Second Set of Twins a Surprise
We’ve all had the moment where you wait and wait for newborn animals with overwhelming anticipation, especially when you are younger. On June 6 at 2:00 p.m. the wait was over for Ashton Peters, age 9, Addison Peters, age 5 and Aurora Peters, age 13 (pictured left to right), had waited several hours for, Oreo, one of their Flechvieh Cows to give birth. To their surprise, the cow had a set of twins. This was the second set of twins born to Flechvich Cows that week. Unfortunately, the first birth did result in the loss of one calf.
Flechvieh cattle originated in Central Europe in the 1800s and have become popular across the world. The Fleckvieh breed is a hardy breed that can resist diseases, eats less and is suitable for both milk and meat production. They are also durable, hardy and easy to handle on large or small farms.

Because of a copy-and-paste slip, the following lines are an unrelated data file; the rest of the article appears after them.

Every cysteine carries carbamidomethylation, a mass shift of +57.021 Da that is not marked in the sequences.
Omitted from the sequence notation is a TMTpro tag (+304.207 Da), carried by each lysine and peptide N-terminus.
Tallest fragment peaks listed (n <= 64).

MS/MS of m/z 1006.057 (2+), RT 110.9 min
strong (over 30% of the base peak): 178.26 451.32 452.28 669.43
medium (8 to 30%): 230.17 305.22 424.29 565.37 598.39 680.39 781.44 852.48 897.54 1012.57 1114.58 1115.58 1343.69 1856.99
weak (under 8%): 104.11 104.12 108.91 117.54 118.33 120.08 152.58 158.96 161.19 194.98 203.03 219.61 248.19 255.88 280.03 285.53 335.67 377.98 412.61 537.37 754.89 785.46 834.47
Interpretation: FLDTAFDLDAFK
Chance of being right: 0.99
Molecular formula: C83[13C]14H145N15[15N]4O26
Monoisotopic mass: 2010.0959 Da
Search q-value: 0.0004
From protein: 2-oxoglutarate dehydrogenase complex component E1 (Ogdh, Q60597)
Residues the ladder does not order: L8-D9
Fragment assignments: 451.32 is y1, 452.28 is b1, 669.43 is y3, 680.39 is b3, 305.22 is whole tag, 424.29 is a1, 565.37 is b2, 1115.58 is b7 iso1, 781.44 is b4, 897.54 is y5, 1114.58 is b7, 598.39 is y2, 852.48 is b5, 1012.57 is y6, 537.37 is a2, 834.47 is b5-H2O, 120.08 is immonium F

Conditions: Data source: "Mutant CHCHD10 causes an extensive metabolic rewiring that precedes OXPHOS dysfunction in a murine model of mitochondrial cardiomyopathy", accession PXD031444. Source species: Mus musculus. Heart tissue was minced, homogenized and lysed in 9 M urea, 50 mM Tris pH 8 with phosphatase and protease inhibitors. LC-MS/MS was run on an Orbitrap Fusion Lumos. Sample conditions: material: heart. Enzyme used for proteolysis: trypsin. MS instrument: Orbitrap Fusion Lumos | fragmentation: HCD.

A Fleckvieh has what, what is considered a percentage for twin births at five percent, when the average is essentially one in every 200 births (.5 percent) in cattle overall. With twin calves however, there is an abnormality called Freemartinism, which breeders need to be aware of. This genetic disorder causes infertility in female cattle born as a twin to a male. Only about half of all twin births results in this abnormality.
Oreo was Aurora’s Grand Champion Calf that she showed at the Kossuth County Fair in 2013. The Peters girls have had their cow/calf heard for four years at the “3 Peters Girls Cattle Inc. Farm” near Whittemore.
They named the twins Peanut Butter and Jelly.